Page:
Tattoo: The Books of Glory

a webserial about people who are not like us

Tattoo Book 6 part 2.33

Posted by harmony0stars on September 22, 2010

“No one should know about the gems,” Phoenix insisted as they stumbled down the road. It was nearing noon, and they were both bone tired. Glory might not need sleep, but apparently her muscles could still get sore from prolonged use. Her energy had kept them both going well after sunrise, but even she had limits.

They’d been sure for at least an hour that they were coming up on a village. The road which had been little more than a crease in the grasslands was showing more signs of use. The detritus of humanity’s passage lay in the dust along the wayside. Scraps of fabric and worn out bits of wood and leather appeared every so often. The wind brought the intermittent smell of wood smoke to them as they stumbled through the weeds. They had just come upon a field of grain, nearly ripe enough for harvest, and the argument they’d been having since the sun rose had reared its head again.

“A small gem to pay for food supplies, maybe horses,” Glory said, trying to convince him that the pros outweighed the cons of revealing their wealth. “If they have horses, we could be far enough away by the time we stop for the night that we won’t have to worry about anyone trying to rob us.”

Phoenix shook his head. “Two of Lucka’s friends got away, and we don’t know where they came from, maybe this village. We don’t even know what they look like. If we don’t show we have funds, maybe they’ll think Lucka was mistaken and not press their luck a second time. Otherwise they have access to more friends here who might be willing to consider murdering two travelers no one will miss. Besides, I doubt the village will be large enough to have more than a handful of horses,” he said with certainty, “and those will all be used in farming. They won‘t want to part with any of them this close to harvest. Not for a stone that won‘t have value until they manage to get to Ilarnek to trade it. It‘s more likely they‘ll have oxen or cows and no horses at all. Horses are luxury for the kind of small village we‘d find this far away from civilization.”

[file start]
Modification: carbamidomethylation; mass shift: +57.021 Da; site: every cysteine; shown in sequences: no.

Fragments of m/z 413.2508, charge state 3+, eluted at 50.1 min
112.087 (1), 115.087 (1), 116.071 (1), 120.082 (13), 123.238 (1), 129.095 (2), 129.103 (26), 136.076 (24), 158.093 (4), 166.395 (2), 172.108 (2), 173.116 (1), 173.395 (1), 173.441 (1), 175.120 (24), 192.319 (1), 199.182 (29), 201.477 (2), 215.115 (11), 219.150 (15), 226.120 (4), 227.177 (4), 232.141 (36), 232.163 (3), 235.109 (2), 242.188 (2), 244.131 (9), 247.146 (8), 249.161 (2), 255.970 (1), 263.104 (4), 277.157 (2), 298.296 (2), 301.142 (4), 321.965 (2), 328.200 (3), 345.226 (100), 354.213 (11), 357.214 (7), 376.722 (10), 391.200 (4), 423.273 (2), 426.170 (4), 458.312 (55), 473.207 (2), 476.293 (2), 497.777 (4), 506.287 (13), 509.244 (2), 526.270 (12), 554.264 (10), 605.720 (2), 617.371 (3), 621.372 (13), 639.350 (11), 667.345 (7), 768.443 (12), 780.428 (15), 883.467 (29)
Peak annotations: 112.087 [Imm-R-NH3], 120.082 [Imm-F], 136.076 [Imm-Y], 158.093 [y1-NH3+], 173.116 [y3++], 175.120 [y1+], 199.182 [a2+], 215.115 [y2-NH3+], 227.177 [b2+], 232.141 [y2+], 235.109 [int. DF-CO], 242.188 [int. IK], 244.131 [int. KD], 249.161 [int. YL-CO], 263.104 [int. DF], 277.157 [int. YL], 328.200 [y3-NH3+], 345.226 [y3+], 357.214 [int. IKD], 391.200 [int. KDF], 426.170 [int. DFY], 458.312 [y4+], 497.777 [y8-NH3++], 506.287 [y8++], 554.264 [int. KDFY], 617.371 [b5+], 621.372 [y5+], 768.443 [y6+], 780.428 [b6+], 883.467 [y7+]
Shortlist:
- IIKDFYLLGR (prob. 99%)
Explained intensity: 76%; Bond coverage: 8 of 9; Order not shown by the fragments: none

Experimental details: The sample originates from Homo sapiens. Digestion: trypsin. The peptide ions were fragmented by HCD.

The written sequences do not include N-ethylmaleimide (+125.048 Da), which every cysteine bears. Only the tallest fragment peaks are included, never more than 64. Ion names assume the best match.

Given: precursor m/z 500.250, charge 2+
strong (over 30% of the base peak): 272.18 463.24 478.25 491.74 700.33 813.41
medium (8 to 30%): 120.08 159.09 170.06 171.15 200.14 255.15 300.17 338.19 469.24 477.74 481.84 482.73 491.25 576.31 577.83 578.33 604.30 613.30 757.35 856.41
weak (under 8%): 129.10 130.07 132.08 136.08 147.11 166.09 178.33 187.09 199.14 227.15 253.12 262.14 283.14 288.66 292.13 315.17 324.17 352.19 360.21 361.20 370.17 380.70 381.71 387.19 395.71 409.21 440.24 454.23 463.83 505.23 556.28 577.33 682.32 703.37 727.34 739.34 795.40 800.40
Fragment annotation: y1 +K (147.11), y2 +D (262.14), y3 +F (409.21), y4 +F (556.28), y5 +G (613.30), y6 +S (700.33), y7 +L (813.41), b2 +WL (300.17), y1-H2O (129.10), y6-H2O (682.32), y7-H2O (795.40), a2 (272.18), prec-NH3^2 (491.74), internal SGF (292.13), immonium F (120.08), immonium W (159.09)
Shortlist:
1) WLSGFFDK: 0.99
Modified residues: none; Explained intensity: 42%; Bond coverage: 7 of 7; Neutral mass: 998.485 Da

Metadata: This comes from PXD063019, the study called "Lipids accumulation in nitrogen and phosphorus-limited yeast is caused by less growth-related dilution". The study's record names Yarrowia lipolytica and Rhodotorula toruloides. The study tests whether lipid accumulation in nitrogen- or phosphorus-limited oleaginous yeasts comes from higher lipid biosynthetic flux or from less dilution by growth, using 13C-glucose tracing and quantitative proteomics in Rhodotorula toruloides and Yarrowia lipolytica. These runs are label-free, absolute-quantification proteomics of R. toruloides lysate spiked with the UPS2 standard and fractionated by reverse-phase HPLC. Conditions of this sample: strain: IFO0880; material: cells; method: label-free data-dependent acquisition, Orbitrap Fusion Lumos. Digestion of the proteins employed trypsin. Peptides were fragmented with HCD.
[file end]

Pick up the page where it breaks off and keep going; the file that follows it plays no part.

Glory hated to admit it, but he had a point. She wished she’d brought her backpack with her from the car, but she hadn’t thought she’d need it in the asylum. At least there might have been things to trade… twine, a small pair of scissors, even her markers would have been a novelty worthy of some surplus food. They didn’t need much, just enough for Phoenix really.

There was a shout ahead and the clop, clop of some large animal approaching. A minute later a massive red cow appeared at the top of the hill. She paused as if deciding whether the travelers would challenge her right to passage before she continued down the road towards them. The cow had some kind of torn harness on her back as well as a rope wrapped around her long face in a primitive halter.

She tromped along the road as if she belonged there, head held high. Glory would not have expected something so massive to move with such speed, but she supposed there was a reason people baited bulls in Spain for sport. Phoenix stepped to one side of the road and Glory to the other as the cow barreled towards them. A man and a boy appeared at the top of the hill, running to catch their escaped livestock.

Glory turned and started running as the cow passed, keeping pace with the creature as she tried to catch the rope that dragged along the ground. With a growl of frustration, Phoenix turned and started running too. Even as she tried to catch the animal, Glory wondered what she would do if she succeeded. The cow probably had a good two hundred pounds on her, though she’d heard of bulls weighing as much as a ton. She might be off by a couple hundred or so.